When the ASDA Wonky Veg box hit the shelves just over a week ago, the UK went nuts for wobbly leeks and misshapen onions. At just £3.50 per 5kg it was a bargain not to be laughed at. The Wonky Veg box is an idea grown from Hugh Fearnley Whittingstall's popular one off TV show, Hugh's War On Waste. The show opened the eyes of millions of viewers how farmers are under pressure to sell only the best looking veg to supermarket chains, and leave as much as 40% of their total crop to rot - because the supermarkets believe them to be too ugly to sell.
For this reason, any vegetables that were off colour, too large, too small, a funny shape or simply just not 'pretty' enough were doomed to be wasted.
And lets not entirely blame the big cats of the supermarkets for all of the food waste that happens in the UK. Staggeringly more than half of all food thrown away is from our own homes! We seem to have forgotten how to make food last, how to savour every last scrap. In my home nearly all of our dinners live in the chest freezer. I'm not talking chips, and fish fingers - instead our freezer is packed with chopped carrots, leeks, parsnips, mushrooms, cabbages - the list goes on. We go around all the local supermarkets once or twice a month, at a certain time of night and buy £30 worth of food, for around £3. I'm not exaggerating. We do this. It's how we survive financially, and maintain a healthy, balanced diet. With a careful eye for bargains and up to 90% price reductions from major supermarkets we can feed our family fresh (if frozen) vegetables for about £5/6 a month. And considering we are vegan, we eat a lot of vegetables.
When the Wonky Veg box was released I had to get my hands on one - if only to see how the supermarkets had gone about joining the war on waste. I would never normally spend money on full priced veg, but this had to be done. First of all the Wonky Veg box took a little effort to find. In my local Biggleswade store, the boxes were tucked away discretely at the back of the fruit and veg aisle, closer to the fish counter than the actual veg. I think they should have placed the boxes proudly at the front of the store, with all the other "amazing" and "unmissable" offers that they had on that day. As soon as I picked up the box I was surprised. 5kg is a lot of veg. That box was heavy! But was it going to feed my family of five for a week?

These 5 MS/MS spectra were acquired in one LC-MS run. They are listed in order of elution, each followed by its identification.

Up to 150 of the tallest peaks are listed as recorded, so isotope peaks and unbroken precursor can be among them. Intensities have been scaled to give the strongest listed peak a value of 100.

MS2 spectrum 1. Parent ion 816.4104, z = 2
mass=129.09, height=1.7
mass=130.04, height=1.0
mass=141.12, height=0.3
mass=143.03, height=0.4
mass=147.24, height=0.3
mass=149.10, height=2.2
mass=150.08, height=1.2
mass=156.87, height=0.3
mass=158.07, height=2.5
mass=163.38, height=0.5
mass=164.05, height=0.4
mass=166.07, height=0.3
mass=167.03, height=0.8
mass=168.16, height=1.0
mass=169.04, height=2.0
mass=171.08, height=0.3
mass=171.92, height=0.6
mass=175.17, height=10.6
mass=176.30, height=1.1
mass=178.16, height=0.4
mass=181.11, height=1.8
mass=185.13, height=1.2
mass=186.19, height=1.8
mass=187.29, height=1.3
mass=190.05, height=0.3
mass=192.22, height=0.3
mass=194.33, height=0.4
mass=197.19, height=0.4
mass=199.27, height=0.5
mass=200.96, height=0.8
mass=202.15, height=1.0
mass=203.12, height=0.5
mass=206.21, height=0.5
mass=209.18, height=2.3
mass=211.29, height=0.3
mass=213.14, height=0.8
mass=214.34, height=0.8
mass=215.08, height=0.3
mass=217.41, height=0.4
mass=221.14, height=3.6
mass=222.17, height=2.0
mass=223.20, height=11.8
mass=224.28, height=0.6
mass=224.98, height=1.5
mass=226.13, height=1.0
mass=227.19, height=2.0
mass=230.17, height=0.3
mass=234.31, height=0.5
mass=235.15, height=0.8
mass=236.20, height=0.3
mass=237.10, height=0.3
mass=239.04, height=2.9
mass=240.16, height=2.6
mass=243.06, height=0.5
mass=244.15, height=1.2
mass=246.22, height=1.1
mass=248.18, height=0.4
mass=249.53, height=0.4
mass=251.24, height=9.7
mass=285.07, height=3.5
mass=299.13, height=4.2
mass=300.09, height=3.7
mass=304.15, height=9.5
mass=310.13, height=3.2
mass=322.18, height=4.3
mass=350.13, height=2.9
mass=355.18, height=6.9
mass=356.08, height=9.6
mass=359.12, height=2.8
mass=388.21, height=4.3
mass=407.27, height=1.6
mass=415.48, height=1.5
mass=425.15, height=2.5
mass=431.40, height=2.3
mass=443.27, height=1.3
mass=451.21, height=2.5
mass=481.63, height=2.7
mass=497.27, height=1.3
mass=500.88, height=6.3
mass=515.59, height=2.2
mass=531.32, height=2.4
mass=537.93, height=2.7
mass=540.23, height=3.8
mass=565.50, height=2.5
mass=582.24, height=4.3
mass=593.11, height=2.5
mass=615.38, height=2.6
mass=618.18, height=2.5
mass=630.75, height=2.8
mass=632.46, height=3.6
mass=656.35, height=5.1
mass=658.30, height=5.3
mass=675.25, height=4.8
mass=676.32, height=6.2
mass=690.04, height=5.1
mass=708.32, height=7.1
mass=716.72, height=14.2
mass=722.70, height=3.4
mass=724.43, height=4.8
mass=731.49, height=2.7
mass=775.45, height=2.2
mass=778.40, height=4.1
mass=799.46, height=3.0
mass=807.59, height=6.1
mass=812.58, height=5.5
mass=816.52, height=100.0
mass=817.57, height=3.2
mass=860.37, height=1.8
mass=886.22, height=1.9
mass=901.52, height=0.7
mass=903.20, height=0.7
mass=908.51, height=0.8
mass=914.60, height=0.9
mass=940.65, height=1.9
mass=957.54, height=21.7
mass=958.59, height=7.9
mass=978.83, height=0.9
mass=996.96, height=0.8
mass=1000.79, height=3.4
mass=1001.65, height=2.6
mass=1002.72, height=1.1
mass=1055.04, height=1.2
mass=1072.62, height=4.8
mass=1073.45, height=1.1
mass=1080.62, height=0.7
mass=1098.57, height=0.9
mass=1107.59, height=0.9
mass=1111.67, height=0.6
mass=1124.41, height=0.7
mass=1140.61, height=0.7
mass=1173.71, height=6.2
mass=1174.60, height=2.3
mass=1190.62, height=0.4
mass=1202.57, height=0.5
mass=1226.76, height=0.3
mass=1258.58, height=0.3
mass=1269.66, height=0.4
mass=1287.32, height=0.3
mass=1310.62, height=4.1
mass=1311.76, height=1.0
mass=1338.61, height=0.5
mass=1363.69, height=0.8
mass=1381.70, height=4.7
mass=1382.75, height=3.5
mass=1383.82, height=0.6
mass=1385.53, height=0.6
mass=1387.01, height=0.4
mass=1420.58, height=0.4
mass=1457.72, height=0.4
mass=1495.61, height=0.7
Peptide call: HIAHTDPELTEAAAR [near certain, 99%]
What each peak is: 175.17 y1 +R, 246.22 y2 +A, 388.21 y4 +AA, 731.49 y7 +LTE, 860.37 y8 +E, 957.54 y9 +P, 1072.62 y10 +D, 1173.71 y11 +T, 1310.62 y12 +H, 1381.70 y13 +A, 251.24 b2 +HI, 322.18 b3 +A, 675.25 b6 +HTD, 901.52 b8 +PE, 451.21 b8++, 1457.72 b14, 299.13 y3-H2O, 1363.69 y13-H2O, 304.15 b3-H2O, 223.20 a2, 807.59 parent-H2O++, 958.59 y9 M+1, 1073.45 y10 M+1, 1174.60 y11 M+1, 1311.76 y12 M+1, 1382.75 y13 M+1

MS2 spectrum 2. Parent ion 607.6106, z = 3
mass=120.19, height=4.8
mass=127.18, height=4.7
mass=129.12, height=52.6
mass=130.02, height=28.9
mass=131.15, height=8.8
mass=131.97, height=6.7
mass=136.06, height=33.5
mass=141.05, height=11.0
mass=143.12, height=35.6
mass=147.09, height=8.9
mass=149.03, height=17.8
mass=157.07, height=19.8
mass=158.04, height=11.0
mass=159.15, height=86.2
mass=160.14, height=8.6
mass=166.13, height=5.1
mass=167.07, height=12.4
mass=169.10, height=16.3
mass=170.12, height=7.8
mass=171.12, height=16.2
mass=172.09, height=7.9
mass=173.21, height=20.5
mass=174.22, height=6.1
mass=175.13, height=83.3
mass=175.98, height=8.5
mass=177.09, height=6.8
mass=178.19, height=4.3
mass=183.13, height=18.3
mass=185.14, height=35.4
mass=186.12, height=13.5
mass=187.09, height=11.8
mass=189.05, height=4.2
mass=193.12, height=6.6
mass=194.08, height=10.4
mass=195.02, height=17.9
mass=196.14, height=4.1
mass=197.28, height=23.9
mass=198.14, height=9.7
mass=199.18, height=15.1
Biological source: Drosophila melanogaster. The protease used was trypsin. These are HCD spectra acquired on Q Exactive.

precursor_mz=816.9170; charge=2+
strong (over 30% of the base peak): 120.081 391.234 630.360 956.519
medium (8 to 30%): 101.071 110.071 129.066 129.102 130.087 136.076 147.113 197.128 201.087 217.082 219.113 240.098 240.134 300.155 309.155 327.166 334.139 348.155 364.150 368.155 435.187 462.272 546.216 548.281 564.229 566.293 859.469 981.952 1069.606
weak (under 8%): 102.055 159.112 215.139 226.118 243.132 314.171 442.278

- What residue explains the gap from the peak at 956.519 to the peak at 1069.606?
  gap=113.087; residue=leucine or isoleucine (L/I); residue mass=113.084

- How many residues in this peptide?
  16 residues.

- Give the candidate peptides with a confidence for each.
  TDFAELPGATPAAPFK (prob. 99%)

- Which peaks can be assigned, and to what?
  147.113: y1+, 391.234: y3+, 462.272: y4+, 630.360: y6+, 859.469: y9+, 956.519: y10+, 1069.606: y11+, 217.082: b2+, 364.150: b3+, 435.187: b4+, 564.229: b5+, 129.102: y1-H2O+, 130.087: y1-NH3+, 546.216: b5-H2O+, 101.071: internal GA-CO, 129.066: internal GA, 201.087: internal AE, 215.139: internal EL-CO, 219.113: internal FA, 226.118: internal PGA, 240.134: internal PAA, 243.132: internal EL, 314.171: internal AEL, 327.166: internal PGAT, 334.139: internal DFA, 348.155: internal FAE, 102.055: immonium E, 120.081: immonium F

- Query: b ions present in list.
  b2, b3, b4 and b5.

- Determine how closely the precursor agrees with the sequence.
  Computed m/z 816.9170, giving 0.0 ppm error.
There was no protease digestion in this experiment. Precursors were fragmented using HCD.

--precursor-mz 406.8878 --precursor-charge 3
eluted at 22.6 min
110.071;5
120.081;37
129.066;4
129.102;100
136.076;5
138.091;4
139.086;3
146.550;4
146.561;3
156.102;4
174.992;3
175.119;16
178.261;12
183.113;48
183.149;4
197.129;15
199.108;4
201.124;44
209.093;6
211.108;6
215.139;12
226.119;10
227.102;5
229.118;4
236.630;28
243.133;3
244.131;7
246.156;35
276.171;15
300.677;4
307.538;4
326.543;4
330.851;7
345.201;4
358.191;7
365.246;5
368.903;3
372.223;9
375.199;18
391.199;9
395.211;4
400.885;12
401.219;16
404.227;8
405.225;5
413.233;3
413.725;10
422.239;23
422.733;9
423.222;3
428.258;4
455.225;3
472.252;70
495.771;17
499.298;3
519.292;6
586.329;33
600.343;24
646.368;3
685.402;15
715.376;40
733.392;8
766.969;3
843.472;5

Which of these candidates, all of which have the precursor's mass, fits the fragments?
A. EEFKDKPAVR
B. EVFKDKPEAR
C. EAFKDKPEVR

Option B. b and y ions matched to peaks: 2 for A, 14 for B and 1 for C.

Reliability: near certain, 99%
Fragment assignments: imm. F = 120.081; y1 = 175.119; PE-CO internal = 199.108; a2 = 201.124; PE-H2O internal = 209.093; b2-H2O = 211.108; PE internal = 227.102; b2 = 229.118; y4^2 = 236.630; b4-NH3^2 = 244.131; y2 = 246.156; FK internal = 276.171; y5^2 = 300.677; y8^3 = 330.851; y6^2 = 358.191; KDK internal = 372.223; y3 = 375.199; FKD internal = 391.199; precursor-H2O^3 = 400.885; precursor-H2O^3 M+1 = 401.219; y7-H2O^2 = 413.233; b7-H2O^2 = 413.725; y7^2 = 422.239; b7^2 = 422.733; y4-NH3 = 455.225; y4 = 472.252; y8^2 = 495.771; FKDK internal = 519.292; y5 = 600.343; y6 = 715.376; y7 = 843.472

We are eating a vegan diet, so all of my meals were vegan, and made in no time at all. I am a busy mum, so I don't tend to have time to faff around with fancy recipes.
Day 1: Leek, Onion and Potato pie
A real simple dinner, made from a leek, two small potatoes and two of the small onions, topped with a vegan made pastry topping. Served with a portion of cabbage.
Day Two: Cream of carrot and parsnip soup
I grated the large parsnip and a couple of carrots, boil until soft, drained then added a knob of Vitalite vegan spread, and a dash of milk alternative. Blend until smooth and serve with some home-made rolls.
Day 3: Cottage pie
All you need extra is some vegan mince and a tin of chopped tomatoes. Fry off the mince and add the tin of chopped tomatoes. Chop up a carrot, couple of onions, pepper, and a leek. Drain, put in a dish and top with mashed potatoes made from the potatoes in your Wonky Box.
Day 4: Jacket potatoes
A British favourite, with baked beans! You cannot go wrong with a good crispy jacket potato. We cooked ours wrapped in tin foil, over the side of our DIY fire pit.
Day 5: Potato and cabbage bake
A really easy dinner, I invented myself. Slice your potato and half of your cabbage and layer in a deep dish. Make a simple white sauce, or use a tin of condensed mushroom soup if you fancy jazzing it up a bit, pour over the cabbage and potato, and top with a good layer of breadcrumbs. Bake for 30-40 minutes on medium heat.
Day 6: Bubble and Squeak
This one takes me back to my childhood. Prepare some mashed potatoes, and some cabbage sliced into strips, mix it all together with a dash of milk alternative, and a knob of Vitalite, pan fry until crispy and serve. I like to add some crushed chillis into the mix or some sweetcorn for a bit of extra flavour.
Day 7: Slow cooker pot mush
A real lazy Sunday afternoon dinner that takes minimal effort. At the end of the week I had some veg left over. A couple of onion, a potato, a third of a cabbage, two peppers and a handful of leek. I bunged it all into my slow cooker, with handful of lentils, crushed chillis, pearl barley and some split peas. Simmer away all day and serve with some fresh home-made rolls. Filling, warming and delicious.
That was easy! I fed my family of five a tasty, hearty and healthy dinner every night for 1 week. I also made enough to give my husband a healthy lunch from the leftovers. So that's five meals x seven days of the week = 35 meals + five lunches = 40 meals.
That's 12p per meal.
So, would I buy the Wonky Veg box again? I'd like to say no. My reason being that I don't want to see these boxes of wonky veg on the shelves in the first place. All veg whether wonky or "perfect" should find its common place for all to buy in the supermarkets. It's time we stopped the veggie-snobbery and realised that we are throwing away too much food, families are going hungry because they can't afford the only options given to them.
For now, I suppose, while the Wonky Veg Boxes are hitting the shelves we should all be buying them, just to prove a point to the top-dogs of the supermarket industry. Let's help our families and our farmers.
For more money saving posts, and to follow our journey into self sufficiency please visit The Newhouse Family Blog.